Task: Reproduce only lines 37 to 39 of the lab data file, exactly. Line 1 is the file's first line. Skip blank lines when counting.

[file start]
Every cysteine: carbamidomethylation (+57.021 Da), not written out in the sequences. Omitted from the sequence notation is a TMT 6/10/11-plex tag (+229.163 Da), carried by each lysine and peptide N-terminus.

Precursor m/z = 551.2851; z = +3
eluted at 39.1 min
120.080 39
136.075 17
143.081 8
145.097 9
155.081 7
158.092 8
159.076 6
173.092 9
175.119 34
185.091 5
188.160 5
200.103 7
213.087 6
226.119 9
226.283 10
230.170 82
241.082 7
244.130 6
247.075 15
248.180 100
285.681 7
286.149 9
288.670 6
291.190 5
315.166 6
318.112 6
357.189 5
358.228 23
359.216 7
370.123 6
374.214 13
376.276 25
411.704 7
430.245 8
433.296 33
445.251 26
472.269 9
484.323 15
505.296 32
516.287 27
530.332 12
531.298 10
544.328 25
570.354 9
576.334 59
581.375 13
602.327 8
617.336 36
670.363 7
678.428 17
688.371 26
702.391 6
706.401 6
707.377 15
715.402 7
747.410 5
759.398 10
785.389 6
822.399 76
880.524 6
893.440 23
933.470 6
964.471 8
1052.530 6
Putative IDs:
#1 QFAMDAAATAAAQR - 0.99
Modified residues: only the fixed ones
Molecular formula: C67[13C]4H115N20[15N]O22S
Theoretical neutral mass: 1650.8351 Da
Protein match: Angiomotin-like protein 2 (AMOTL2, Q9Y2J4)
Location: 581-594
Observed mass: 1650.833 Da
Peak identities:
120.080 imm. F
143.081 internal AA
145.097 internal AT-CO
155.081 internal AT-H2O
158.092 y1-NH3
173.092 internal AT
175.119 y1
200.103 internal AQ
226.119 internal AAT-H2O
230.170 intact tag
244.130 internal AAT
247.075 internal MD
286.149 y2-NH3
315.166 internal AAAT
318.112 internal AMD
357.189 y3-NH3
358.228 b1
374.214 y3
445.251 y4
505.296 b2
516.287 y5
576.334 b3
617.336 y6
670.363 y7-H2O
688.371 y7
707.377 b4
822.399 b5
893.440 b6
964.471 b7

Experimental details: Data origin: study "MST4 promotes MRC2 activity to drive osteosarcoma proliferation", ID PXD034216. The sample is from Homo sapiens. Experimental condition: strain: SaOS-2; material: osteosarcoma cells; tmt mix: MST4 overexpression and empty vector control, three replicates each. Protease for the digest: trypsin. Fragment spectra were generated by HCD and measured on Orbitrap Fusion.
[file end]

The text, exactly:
430.245 8
433.296 33
445.251 26